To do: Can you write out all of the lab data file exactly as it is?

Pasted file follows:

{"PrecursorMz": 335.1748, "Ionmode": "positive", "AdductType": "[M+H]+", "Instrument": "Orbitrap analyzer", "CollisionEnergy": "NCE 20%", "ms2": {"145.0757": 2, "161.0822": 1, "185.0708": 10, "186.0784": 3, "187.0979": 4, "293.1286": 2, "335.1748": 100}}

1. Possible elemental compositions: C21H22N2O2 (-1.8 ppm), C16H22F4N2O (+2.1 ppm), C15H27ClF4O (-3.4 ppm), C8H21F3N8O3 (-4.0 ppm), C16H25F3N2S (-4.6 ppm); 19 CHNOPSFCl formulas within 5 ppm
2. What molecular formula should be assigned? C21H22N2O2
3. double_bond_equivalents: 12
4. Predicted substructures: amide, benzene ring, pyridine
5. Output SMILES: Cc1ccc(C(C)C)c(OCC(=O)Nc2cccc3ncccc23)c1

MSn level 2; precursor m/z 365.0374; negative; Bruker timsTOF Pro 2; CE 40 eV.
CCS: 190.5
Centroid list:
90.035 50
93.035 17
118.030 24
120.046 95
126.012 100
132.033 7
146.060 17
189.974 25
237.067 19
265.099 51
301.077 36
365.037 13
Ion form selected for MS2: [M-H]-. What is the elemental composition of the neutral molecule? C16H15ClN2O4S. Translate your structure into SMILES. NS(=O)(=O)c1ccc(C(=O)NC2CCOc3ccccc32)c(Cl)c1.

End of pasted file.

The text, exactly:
{"PrecursorMz": 335.1748, "Ionmode": "positive", "AdductType": "[M+H]+", "Instrument": "Orbitrap analyzer", "CollisionEnergy": "NCE 20%", "ms2": {"145.0757": 2, "161.0822": 1, "185.0708": 10, "186.0784": 3, "187.0979": 4, "293.1286": 2, "335.1748": 100}}

1. Possible elemental compositions: C21H22N2O2 (-1.8 ppm), C16H22F4N2O (+2.1 ppm), C15H27ClF4O (-3.4 ppm), C8H21F3N8O3 (-4.0 ppm), C16H25F3N2S (-4.6 ppm); 19 CHNOPSFCl formulas within 5 ppm
2. What molecular formula should be assigned? C21H22N2O2
3. double_bond_equivalents: 12
4. Predicted substructures: amide, benzene ring, pyridine
5. Output SMILES: Cc1ccc(C(C)C)c(OCC(=O)Nc2cccc3ncccc23)c1

MSn level 2; precursor m/z 365.0374; negative; Bruker timsTOF Pro 2; CE 40 eV.
CCS: 190.5
Centroid list:
90.035 50
93.035 17
118.030 24
120.046 95
126.012 100
132.033 7
146.060 17
189.974 25
237.067 19
265.099 51
301.077 36
365.037 13
Ion form selected for MS2: [M-H]-. What is the elemental composition of the neutral molecule? C16H15ClN2O4S. Translate your structure into SMILES. NS(=O)(=O)c1ccc(C(=O)NC2CCOc3ccccc32)c(Cl)c1.